The FDA Looks into Reports of Drug-Induced Depression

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The FDA has examined a link between some commonly prescribed medications and depression. Drugs that are often used to treat epilepsy, asthma, the flu and even depression as well as a drug used to help people overcome nicotine addiction have reportedly caused serious side effects, including depression and thoughts of suicide, in some patients.

While the FDA suspects an array of drugs could have the side effect of making patients depressed and self-destructive, it has not yet established a direct casual link between the use of the drugs and the dangerous side effects. However, in all cases, federal regulators have seen one of the two possible indicators of a problem.

In some scenarios, early clinical trials showed that patients who took the drugs had increased incidences of suicidal thoughts. The other indicator of the drugs potentially causing depression is evidenced by a surge of reports that patients treated for illnesses and disorders other than depression have developed symptoms of depression while taking the medications.

Examining the Data on Drugs Linked to Depression

Medical researchers have now begun the process of dissecting data to pinpoint evidence that the suspect drugs put patients at risk for dangerous psychiatric side effects. All future drugs will require the developers to look at these risks and take them into account when weighing the benefits of a drug against the dangers of unintended side effects.

Warnings from the FDA about Dangerous Drugs

The FDA first suggested that there could be a link between certain prescription drugs and the symptoms of depression about four years ago. Recent reports that adolescents who were treated with antidepressant medications were at more at risk of having suicidal thoughts and fantasies prompted an FDA warning in 2004. However, recent studies contradict the earlier findings and experts now feel that there may not be enough evidence to support the theory that antidepressant medications put already depressed teens more at risk for suicide.

In the future, the FDA hopes to detect the potential side effects of drugs and issue clear warnings to doctors and patients before they are widely prescribed.

More Rigorous Screening before FDA Approval

The Los Angeles Times reported that one of the first drugs to undergo more rigorous testing and screening for psychiatric side effects is the anti-obesity drug rimonabant. This drug is used in approximately 20 other countries, but has not gained yet gained FDA approval for the U.S. market. Early clinical trials showed that patients treated with rimonabant showed increased rates of anxiety and depression and therefore an FDA advisory panel voted last year to delay approval until more studies are done.

Drugs Suspected of Inducing Depression and Suicidal Thoughts

Tamiflu®: Last year in Japan, several teenagers died from apparent suicides while being treated for influenza with Tamiflu. One child experienced delirium, hallucinations and psychotic behavior while on the drug and ran out into traffic and was killed. The FDA advisory panel has been informed of 25 deaths and 365 cases of abnormal behavior in people under the age of 21 who took Tamiflu. The FDA notified Japanese physicians and urged them to closely monitor young patients with influenza, who might be taking an antiviral medication.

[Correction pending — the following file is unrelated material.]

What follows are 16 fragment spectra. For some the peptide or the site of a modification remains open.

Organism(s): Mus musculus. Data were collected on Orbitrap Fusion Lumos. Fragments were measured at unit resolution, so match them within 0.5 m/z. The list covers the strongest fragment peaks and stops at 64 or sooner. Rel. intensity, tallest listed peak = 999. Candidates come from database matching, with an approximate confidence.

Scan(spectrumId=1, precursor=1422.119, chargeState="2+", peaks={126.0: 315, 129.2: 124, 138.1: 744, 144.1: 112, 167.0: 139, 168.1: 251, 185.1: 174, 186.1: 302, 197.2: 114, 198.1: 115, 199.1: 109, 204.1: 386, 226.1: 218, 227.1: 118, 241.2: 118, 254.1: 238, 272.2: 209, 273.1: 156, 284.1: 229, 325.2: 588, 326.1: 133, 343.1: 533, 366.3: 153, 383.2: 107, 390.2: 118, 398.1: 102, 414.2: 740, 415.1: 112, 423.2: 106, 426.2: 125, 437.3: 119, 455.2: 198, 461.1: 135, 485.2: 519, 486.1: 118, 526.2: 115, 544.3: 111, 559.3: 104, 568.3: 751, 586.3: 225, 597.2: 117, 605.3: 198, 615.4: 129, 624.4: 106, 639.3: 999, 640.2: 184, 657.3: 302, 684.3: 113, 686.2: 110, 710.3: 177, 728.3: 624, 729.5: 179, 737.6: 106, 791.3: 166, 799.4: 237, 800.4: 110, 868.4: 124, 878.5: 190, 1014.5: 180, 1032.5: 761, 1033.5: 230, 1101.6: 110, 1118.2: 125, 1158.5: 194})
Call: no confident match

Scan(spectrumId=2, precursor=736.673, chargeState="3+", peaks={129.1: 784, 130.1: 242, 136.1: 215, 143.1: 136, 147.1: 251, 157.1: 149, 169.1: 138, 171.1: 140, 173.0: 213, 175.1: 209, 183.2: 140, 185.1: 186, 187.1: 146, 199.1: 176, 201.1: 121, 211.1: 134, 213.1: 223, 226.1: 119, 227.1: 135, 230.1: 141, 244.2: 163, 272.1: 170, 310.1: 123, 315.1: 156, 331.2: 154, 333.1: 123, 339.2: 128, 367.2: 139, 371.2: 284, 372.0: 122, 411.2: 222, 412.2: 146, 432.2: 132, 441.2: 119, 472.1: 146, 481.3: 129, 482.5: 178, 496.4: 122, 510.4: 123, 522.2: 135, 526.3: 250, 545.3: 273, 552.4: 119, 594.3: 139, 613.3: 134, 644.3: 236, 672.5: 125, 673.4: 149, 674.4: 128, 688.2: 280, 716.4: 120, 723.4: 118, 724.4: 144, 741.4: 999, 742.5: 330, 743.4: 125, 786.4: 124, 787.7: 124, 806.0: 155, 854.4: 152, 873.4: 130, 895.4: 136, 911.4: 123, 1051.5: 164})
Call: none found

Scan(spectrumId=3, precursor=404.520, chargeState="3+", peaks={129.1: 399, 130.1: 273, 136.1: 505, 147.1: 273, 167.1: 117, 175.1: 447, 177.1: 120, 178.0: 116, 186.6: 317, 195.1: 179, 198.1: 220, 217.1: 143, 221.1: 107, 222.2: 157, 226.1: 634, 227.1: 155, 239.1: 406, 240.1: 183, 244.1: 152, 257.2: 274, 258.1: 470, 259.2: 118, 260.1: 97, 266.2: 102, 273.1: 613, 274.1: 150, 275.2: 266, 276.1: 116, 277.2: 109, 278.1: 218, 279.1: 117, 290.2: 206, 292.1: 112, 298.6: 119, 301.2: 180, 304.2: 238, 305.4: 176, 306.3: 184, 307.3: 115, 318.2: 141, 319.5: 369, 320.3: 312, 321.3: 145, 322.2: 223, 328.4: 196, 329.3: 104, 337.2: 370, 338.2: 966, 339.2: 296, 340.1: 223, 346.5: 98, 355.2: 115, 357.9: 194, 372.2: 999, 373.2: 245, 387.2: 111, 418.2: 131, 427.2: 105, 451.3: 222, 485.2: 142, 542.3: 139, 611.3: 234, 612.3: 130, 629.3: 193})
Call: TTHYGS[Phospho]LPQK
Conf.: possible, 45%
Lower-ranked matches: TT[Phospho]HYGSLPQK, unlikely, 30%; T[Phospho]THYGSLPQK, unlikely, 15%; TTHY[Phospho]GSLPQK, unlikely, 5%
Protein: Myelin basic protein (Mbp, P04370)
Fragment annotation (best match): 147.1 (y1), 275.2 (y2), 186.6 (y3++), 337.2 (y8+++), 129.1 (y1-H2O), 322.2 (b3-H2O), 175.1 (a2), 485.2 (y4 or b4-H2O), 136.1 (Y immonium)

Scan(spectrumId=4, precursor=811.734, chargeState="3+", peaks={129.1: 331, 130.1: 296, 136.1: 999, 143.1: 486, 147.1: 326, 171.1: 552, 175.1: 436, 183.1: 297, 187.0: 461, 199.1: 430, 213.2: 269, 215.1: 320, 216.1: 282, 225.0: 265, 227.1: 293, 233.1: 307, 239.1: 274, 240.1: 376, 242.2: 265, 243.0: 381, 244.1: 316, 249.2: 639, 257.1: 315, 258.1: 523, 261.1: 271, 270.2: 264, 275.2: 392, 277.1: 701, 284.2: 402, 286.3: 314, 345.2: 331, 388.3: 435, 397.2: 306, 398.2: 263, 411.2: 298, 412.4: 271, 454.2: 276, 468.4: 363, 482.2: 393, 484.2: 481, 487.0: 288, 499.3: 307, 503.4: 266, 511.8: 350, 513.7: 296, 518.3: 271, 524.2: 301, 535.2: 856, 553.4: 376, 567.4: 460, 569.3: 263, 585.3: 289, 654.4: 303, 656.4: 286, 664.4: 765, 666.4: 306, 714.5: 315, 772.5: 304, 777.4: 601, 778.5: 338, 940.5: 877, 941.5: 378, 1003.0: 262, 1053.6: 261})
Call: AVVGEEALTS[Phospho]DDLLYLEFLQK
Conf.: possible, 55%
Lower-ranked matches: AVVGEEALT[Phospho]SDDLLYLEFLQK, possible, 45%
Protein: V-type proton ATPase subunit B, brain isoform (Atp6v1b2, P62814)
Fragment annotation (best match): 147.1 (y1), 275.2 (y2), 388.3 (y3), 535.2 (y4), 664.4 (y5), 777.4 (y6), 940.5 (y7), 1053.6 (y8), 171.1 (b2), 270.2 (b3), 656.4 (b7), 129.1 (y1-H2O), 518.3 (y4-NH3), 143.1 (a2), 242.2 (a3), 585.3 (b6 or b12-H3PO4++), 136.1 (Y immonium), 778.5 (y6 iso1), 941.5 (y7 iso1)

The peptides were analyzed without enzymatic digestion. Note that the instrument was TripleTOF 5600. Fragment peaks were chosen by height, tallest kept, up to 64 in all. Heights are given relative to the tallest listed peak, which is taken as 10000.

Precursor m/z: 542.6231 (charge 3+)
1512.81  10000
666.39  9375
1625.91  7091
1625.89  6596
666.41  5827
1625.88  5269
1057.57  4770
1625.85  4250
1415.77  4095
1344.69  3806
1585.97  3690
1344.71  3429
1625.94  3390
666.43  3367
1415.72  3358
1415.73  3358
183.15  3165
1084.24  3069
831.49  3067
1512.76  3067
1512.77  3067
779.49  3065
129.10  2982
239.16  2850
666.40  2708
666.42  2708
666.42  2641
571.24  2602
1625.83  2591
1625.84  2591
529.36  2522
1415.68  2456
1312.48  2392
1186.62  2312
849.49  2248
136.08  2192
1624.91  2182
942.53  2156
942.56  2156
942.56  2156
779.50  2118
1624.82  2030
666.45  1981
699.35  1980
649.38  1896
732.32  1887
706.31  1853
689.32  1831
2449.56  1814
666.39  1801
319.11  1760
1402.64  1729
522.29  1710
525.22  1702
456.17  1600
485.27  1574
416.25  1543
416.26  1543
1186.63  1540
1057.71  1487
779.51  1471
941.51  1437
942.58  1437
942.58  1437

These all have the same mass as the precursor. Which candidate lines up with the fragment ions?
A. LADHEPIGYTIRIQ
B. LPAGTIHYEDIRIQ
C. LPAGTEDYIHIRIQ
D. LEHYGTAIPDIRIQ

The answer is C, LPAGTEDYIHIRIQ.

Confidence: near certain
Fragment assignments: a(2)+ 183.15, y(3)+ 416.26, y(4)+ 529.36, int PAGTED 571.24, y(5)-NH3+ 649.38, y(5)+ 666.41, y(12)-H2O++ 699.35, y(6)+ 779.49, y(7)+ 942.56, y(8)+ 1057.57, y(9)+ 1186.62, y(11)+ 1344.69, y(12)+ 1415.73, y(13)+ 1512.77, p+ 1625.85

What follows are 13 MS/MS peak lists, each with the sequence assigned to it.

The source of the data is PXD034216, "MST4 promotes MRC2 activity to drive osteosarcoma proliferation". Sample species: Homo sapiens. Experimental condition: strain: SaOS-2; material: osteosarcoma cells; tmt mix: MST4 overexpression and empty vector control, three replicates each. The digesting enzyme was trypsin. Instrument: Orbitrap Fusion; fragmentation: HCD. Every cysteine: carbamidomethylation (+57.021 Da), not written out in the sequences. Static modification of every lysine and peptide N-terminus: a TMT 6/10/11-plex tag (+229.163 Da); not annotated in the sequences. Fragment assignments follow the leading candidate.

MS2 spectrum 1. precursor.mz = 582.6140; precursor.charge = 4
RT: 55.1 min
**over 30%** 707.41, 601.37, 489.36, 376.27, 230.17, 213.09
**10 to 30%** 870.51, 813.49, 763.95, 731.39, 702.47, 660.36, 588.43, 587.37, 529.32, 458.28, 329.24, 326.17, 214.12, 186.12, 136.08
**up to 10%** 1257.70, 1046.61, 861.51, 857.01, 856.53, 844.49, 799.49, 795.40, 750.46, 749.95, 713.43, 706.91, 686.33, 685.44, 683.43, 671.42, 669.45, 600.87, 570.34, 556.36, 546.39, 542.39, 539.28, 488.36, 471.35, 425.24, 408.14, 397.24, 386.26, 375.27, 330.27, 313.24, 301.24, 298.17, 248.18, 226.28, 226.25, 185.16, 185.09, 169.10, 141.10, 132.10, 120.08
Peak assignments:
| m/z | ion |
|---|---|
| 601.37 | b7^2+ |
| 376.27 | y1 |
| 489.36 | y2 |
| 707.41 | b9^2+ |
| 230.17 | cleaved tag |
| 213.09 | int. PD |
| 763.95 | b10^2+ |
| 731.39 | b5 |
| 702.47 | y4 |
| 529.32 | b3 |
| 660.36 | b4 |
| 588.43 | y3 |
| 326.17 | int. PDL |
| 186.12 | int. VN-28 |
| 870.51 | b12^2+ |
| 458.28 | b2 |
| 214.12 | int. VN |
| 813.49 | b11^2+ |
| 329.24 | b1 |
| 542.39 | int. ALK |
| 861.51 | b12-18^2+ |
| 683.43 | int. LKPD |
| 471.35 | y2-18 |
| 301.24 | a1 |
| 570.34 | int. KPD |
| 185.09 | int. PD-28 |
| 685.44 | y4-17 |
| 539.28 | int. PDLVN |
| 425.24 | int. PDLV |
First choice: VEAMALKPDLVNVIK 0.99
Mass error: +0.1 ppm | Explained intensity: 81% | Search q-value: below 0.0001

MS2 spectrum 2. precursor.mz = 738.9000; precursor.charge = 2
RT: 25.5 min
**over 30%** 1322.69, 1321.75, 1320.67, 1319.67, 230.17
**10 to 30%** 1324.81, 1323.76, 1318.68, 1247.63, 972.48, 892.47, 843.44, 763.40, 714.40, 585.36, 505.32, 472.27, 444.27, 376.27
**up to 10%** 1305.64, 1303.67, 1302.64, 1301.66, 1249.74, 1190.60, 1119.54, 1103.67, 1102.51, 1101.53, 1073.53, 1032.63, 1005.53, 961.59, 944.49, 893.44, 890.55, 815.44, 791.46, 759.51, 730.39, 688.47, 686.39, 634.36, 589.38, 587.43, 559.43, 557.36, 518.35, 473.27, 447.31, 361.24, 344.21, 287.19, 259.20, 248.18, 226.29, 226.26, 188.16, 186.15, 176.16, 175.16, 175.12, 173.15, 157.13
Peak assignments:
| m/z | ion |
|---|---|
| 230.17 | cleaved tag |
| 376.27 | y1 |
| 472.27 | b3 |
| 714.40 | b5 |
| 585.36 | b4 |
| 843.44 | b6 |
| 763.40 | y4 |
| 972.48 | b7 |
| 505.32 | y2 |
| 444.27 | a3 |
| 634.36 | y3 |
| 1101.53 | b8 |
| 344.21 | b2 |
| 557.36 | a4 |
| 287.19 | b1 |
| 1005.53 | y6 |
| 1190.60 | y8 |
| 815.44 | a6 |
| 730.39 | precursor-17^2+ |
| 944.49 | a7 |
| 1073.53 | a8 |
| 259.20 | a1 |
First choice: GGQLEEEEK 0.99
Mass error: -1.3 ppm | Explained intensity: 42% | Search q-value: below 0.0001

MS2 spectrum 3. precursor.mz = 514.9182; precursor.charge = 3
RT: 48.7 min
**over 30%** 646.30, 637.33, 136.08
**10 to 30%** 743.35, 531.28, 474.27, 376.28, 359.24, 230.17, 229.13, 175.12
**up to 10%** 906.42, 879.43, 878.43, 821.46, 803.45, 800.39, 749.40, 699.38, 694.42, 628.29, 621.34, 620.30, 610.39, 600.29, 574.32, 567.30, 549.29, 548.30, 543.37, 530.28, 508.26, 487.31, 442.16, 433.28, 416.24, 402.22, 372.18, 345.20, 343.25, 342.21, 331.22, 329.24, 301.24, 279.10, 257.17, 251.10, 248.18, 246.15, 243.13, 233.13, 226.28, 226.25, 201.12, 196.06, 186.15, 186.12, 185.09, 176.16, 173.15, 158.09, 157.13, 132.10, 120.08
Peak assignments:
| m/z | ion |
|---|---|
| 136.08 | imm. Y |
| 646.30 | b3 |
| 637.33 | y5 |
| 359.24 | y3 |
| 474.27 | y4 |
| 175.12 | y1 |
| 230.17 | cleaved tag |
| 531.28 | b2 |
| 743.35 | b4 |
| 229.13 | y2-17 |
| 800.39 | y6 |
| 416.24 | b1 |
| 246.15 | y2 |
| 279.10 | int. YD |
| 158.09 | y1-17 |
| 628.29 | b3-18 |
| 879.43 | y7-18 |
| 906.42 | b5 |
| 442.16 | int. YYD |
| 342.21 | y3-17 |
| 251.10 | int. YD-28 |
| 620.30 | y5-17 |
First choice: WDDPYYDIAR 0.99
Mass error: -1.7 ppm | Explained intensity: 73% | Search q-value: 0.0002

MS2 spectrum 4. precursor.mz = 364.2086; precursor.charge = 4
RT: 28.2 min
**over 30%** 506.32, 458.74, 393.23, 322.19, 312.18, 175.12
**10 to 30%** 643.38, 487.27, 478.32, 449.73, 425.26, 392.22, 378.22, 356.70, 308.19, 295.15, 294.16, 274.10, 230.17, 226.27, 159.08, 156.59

Relenza®: Relenza is a drug used to shorten the duration of influenza. It is similar to Tamiflu and manufactured by GlaxoSmithKline. Because Relenza and Tamiflu are popular drugs in Japan, GlaxoSmithKline voluntarily notified physicians that young patients treated with Relenza should be closely monitored for any unusual side effects.

Singulair®: The FDA announced on March 27, 2008 that it was investigating the possibility that the asthma and allergy medication Singulair is linked to changes in mood and behavior. The FDA's adverse-event monitoring system registered an increased number of reports about patients who took Singulair who developed symptoms of depression including suicidal thoughts.

Chantix®: Chantix is a drug that was developed to help smokers overcome nicotine addiction. It was approved by the FDA in May 2006. Many smokers who wished to kick the habit and were prescribed Chantix advised their doctors and the FDA that they had experienced abnormal behavior, agitation, depression, suicidal thoughts and self destructive actions that they could not explain. In January 2007, the FDA issued a warning and announced that "it appears increasingly likely that there may be an association between Chantix and serious neuropsychiatric symptoms."

Epilepsy Drugs: Last year the FDA noticed an increase in reports of suicidal behavior in people who take certain drugs for epilepsy. A broad review of the clinical trials of 11 anti-convulsive drugs was conducted, and on January 31, 2008, the FDA issued an alert to doctors notifying them that a link had been found between all 11 drugs used to treat patients with epilepsy and suicidal thoughts and actions. Patients treated with these drugs for as little as a week were twice as likely to develop suicidal thoughts and actions as those given a placebo.

Learn More about Possibly Defective Drugs

To get more information on possibly defective drugs, check out our defective drugs glossary. And if you have experienced unexpected side effects from a drug which caused you injury and are wondering whether you may have a personal injury claim, speak to a local personal injury attorney as soon as possible.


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